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White Horse Paradox and Semantics of Chinese Nouns [chapter]

Byeong-uk Yi
Philosophy of Language, Chinese Language, Chinese Philosophy  
This paper presents an interpretation of Gongsun Long's white horse paradox. The Chinese sentence he uses to state his main thesis (Bai ma fei ma) has two potential readings: (a) The white horses are not horses. (b) The white horses are not the horses. Although (a) gives the usual and correct reading of the sentence, according to the interpretation, Gongsun Long takes it to state (b). He gives good arguments for (b) while taking them to establish (a) as well, for he fails to distinguish between
more » ... distinguish between the two different theses. In presenting this interpretation, the paper gives an account of the function of numeral classifiers and discusses the semantics of count nouns in languages with no grammatical number system, including classical Chinese and classifier languages (e.g., contemporary Chinese). Keywords Gongsun Long, White Horse Dialogue, white horse paradox, numeral classifier, classifier language, mass noun thesis, bare noun Gongsun Long (公孙龙) (ca. 325-250 BC), a Warring States period philosopher in the school of names (名家), is famous for advancing the thesis that white horses are not horses. In a treatise titled the White Horse Dialogue (白马论), he presents dialectical arguments for a thesis he states using a sentence usually taken to mean that white horses are not horses (or the white horses are not horses): (G) Bai ma fei ma (白马非马 white horse not horse). The dialogue, according to Christoph Harbsmeier, "is among the most widely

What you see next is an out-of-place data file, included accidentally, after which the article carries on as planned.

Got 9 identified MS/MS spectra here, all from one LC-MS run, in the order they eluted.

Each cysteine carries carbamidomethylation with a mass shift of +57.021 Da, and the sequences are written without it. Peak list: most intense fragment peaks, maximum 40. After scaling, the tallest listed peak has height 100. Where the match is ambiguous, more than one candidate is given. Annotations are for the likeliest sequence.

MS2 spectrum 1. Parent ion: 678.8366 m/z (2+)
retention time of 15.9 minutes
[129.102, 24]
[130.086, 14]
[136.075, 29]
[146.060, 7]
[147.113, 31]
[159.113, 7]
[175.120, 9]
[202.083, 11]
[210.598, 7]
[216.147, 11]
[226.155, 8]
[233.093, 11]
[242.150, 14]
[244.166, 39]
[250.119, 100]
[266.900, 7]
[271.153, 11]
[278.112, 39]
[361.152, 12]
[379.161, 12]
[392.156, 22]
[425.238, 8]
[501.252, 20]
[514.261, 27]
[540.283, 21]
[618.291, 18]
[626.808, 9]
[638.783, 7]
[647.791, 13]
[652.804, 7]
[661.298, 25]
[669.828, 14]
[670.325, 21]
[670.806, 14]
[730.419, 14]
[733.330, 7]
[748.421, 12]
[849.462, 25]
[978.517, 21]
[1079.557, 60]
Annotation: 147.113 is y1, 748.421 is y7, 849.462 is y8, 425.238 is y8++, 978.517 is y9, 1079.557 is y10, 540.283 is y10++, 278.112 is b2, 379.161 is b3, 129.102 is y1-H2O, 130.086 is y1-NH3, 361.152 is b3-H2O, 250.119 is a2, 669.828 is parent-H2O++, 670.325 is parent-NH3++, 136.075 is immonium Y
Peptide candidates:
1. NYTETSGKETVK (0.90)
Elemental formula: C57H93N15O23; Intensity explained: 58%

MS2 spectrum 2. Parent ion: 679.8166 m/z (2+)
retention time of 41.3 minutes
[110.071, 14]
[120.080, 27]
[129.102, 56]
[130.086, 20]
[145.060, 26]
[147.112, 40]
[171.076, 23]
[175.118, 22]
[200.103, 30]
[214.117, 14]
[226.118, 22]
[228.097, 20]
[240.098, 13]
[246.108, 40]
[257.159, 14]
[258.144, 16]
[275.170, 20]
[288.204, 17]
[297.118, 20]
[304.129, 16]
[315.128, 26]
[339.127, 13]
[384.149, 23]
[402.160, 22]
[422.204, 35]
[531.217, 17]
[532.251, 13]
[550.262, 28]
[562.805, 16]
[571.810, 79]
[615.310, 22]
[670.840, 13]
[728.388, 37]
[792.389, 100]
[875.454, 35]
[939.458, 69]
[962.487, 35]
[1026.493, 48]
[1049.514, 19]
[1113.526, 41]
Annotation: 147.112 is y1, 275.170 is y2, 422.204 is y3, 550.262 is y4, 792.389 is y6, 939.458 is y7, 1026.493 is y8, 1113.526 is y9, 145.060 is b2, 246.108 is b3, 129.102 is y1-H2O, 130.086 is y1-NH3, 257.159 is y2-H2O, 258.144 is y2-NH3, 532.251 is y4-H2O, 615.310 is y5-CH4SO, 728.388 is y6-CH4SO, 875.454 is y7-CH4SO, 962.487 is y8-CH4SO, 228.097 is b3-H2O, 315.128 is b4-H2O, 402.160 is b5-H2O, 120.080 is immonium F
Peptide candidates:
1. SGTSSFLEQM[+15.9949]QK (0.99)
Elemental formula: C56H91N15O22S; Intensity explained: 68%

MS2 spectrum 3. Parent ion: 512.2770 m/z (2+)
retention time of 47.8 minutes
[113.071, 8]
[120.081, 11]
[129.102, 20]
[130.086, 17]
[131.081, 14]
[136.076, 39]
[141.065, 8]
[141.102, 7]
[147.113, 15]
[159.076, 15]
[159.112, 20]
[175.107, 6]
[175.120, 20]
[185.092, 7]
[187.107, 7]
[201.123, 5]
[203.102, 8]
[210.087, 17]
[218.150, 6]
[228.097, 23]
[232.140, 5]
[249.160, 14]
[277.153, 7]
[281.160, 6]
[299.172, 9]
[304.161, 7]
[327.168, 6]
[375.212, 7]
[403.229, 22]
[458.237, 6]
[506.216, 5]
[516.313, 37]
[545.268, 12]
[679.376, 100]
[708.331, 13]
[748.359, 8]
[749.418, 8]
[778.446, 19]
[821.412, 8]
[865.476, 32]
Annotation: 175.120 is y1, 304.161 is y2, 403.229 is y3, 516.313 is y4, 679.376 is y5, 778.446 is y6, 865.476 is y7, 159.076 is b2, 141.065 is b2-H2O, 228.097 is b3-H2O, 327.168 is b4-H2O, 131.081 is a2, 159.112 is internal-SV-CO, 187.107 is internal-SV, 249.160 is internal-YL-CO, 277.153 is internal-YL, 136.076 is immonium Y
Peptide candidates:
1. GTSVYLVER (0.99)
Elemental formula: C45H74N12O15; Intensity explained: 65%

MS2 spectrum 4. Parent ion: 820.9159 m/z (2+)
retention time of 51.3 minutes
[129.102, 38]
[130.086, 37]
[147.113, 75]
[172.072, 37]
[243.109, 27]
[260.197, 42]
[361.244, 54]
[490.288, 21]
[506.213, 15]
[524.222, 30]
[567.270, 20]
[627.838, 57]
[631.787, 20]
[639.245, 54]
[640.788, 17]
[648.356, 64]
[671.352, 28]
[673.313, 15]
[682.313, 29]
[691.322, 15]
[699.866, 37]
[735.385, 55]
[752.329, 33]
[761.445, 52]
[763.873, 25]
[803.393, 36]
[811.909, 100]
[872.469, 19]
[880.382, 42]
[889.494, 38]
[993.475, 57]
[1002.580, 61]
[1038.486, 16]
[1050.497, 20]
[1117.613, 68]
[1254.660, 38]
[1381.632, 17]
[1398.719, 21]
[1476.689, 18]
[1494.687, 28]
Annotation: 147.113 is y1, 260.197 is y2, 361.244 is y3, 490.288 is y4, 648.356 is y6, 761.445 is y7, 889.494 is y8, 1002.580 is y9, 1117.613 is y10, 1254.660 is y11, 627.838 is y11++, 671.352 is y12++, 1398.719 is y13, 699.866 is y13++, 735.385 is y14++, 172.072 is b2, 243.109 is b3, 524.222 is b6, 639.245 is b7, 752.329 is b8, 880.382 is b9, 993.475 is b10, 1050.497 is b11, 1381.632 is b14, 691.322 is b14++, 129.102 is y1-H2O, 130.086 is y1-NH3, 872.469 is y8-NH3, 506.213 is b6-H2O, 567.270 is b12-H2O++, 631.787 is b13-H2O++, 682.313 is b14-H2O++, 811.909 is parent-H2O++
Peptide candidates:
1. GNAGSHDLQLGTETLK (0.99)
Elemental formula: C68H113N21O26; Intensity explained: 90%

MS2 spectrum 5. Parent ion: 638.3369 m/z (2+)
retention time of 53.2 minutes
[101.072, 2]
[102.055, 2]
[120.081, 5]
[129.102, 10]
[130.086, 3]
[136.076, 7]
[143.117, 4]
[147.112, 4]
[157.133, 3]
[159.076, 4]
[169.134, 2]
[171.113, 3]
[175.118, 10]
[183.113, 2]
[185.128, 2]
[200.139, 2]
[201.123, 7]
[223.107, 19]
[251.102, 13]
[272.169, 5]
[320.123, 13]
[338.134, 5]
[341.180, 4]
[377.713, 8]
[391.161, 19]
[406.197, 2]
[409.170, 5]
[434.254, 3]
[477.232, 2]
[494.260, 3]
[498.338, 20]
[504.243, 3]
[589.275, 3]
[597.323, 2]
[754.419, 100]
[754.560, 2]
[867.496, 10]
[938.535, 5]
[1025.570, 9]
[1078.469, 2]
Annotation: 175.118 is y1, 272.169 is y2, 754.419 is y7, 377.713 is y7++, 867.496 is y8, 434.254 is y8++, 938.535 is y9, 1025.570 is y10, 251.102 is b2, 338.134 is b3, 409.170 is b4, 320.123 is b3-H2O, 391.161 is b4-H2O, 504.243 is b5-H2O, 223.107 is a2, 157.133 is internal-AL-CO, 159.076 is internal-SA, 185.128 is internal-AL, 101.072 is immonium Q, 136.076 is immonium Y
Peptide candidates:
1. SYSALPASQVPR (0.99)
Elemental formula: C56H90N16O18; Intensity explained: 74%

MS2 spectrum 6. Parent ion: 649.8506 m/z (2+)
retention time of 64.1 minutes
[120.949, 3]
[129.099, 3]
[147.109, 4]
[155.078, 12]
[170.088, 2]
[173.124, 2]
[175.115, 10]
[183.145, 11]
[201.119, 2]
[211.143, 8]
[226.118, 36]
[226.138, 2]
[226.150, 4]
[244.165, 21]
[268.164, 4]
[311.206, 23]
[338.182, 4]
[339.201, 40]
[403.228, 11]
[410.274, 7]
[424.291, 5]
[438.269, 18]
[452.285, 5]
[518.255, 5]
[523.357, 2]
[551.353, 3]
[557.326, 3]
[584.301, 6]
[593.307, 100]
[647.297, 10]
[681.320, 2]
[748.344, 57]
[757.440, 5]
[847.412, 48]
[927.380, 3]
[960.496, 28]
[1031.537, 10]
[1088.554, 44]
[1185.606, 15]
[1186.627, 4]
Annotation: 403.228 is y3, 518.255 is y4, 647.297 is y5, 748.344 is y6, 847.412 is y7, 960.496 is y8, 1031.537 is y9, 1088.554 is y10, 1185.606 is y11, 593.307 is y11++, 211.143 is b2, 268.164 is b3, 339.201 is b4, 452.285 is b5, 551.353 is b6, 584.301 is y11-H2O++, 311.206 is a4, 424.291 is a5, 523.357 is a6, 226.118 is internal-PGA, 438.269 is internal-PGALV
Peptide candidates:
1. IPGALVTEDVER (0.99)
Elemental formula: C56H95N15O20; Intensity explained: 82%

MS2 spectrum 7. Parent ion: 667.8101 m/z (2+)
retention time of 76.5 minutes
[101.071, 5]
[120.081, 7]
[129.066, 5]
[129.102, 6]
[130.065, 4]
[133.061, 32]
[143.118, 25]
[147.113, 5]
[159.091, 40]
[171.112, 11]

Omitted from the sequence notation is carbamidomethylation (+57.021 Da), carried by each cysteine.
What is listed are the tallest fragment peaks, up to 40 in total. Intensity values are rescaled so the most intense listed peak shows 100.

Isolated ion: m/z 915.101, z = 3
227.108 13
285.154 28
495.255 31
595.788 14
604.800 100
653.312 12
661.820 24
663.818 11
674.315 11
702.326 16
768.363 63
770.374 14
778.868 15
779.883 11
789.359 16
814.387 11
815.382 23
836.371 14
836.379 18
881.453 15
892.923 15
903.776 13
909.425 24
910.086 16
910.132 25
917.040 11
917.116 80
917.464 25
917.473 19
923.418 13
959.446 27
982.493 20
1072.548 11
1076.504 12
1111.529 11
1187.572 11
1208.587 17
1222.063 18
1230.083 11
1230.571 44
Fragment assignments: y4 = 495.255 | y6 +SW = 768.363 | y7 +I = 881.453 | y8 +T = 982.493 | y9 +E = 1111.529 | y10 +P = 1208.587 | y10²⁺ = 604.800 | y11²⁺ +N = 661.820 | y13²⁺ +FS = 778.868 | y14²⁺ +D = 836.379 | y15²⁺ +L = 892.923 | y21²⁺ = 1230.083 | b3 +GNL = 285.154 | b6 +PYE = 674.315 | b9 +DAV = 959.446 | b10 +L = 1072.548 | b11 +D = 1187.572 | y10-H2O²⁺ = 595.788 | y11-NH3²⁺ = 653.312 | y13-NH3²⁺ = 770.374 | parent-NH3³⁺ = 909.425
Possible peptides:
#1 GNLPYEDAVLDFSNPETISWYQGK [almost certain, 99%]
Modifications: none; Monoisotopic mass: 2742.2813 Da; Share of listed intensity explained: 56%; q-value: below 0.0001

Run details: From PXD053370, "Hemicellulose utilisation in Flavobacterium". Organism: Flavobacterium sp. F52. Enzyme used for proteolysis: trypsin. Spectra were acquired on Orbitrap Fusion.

doi:10.1163/9789004368446_003 fatcat:b62kanwcrbeurdzhjvxl3lna5e